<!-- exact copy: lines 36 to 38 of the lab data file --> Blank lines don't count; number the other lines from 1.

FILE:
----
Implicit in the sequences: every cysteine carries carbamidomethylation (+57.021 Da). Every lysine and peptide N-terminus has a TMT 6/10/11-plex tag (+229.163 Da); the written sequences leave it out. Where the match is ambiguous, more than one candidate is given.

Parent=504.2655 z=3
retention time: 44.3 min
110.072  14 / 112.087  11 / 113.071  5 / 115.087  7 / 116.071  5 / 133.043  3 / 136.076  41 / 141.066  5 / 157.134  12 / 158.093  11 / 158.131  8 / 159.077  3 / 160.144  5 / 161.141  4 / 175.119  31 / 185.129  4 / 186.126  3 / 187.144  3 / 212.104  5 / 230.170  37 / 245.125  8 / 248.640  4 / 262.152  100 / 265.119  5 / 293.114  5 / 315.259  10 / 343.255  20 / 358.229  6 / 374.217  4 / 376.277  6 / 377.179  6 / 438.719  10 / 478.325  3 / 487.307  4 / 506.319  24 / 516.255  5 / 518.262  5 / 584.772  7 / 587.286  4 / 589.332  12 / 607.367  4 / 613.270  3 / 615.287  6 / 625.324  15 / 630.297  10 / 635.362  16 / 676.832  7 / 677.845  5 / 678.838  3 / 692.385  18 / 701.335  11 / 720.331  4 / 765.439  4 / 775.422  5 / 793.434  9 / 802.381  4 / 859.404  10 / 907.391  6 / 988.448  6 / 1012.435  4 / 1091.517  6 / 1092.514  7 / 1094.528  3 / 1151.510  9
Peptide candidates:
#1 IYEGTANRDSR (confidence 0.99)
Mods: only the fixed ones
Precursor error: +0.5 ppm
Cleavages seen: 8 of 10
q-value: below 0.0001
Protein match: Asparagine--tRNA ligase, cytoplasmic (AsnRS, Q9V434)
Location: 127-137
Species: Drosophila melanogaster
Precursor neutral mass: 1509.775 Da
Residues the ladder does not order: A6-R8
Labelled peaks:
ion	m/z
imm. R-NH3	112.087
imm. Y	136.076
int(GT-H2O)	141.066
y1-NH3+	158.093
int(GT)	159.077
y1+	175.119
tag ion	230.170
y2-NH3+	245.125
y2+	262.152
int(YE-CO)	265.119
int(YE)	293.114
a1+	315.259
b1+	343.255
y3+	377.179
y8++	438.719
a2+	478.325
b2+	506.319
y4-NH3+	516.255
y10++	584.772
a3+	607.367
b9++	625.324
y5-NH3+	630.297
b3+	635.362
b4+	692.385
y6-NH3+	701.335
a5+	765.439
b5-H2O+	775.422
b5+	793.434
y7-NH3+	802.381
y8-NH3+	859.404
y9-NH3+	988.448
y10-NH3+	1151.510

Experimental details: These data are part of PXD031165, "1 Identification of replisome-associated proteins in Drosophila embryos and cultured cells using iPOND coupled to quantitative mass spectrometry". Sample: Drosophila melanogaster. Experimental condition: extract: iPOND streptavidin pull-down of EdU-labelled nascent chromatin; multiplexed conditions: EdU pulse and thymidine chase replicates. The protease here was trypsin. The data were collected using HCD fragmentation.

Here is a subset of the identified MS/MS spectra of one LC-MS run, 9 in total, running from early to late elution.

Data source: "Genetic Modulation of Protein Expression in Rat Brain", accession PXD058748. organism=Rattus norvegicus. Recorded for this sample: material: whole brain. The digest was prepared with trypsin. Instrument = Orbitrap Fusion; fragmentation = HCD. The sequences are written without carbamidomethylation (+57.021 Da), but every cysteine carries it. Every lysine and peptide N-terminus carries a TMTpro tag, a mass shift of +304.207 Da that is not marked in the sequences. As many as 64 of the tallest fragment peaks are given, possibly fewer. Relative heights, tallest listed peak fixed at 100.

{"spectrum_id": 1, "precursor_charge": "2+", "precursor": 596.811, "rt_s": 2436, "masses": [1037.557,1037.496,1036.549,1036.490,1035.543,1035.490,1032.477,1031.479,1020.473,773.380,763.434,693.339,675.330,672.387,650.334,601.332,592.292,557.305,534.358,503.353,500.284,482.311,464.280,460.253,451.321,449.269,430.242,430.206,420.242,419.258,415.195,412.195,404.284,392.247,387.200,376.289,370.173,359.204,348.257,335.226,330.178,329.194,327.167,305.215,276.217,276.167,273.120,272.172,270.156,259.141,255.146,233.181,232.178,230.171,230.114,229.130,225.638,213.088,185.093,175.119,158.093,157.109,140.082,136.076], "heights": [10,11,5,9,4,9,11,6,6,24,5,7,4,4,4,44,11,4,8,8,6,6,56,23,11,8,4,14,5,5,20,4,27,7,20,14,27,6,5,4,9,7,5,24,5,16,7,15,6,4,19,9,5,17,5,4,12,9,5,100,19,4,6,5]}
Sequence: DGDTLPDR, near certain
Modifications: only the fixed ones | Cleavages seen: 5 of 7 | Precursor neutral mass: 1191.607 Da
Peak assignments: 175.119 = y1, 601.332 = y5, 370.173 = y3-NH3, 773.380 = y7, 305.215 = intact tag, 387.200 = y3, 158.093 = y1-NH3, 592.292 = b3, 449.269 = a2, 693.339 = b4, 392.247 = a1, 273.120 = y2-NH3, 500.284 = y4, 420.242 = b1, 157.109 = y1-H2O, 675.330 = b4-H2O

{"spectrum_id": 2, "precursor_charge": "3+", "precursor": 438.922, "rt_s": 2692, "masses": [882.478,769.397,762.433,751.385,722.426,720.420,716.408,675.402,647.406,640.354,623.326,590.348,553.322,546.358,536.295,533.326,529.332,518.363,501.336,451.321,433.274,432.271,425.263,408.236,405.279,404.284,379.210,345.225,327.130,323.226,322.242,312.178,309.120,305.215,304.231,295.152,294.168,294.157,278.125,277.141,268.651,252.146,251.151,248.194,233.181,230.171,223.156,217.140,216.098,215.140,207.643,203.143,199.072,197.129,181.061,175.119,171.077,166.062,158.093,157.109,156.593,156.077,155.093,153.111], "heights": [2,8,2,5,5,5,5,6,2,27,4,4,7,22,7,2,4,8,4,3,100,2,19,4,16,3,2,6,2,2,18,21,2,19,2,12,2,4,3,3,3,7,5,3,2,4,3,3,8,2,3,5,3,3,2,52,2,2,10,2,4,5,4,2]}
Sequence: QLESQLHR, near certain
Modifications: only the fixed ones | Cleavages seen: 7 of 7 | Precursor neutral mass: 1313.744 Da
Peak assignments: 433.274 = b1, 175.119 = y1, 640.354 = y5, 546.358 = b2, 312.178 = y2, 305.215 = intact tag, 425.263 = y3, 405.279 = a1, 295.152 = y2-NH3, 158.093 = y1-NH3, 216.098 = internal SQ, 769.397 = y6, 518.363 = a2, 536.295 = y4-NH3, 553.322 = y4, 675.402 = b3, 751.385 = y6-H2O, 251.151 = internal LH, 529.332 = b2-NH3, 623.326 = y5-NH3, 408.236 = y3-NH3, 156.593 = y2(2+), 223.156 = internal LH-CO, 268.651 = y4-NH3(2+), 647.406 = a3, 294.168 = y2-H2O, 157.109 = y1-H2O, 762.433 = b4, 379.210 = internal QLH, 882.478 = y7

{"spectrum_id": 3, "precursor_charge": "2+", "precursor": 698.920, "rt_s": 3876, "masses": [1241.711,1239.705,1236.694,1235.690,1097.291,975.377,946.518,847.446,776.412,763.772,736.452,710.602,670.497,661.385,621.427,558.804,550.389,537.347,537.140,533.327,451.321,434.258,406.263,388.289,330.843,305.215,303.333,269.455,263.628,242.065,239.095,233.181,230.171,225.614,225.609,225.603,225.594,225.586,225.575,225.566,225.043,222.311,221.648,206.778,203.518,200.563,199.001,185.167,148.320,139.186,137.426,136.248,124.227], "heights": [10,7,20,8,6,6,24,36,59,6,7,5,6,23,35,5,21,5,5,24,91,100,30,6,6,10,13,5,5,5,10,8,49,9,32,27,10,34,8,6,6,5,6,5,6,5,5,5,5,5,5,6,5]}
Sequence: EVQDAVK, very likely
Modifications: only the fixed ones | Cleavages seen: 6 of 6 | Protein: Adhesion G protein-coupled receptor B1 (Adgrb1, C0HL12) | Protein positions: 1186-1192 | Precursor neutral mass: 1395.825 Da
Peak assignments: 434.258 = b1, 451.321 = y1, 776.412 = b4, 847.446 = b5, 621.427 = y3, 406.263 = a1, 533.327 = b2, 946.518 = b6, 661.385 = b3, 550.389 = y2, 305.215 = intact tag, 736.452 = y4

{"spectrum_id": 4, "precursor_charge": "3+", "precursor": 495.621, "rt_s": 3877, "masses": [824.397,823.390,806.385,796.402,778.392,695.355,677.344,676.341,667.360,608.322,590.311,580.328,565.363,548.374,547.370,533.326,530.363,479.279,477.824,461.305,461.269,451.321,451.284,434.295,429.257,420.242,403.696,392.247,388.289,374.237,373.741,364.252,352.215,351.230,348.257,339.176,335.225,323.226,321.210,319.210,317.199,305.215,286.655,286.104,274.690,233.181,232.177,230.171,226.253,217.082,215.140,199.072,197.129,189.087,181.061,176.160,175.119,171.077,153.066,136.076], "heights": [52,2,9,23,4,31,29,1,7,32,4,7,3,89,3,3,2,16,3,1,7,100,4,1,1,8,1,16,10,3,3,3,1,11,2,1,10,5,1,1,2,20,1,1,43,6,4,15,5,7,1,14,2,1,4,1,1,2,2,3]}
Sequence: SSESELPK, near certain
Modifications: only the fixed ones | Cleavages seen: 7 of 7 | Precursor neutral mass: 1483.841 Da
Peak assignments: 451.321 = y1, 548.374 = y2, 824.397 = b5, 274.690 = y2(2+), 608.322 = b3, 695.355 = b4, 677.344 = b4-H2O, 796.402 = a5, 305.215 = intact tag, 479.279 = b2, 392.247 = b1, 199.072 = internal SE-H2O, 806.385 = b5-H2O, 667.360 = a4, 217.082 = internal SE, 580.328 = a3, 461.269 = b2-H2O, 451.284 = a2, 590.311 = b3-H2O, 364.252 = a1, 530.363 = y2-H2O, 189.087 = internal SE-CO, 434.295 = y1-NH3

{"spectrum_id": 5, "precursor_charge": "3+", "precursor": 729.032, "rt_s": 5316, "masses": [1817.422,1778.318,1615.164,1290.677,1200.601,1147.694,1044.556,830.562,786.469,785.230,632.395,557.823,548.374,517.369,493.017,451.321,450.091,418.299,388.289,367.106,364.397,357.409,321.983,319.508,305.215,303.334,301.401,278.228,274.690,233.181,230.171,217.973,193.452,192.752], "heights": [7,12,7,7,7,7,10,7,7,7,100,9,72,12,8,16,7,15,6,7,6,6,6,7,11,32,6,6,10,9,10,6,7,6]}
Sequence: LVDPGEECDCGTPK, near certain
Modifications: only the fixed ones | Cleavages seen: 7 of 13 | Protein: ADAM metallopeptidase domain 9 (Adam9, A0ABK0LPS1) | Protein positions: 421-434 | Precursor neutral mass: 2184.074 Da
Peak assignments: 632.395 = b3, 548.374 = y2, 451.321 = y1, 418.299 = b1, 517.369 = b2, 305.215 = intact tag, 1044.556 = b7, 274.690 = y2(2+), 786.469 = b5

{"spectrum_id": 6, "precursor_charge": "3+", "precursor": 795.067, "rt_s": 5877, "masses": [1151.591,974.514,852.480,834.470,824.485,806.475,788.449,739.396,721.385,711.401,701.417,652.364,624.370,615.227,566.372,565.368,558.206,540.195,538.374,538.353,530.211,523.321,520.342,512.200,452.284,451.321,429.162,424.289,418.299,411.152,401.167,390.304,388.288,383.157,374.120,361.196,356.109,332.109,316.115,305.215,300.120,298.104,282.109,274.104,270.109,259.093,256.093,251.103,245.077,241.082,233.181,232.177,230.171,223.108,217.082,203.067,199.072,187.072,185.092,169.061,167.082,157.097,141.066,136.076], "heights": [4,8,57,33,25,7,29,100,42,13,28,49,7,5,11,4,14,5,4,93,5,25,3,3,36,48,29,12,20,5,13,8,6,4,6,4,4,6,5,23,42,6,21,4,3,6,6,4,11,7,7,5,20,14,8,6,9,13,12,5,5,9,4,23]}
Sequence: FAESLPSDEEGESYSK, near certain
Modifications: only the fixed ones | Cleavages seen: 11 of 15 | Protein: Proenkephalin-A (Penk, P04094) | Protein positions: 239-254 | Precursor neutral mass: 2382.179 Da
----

y10++	584.772
a3+	607.367
b9++	625.324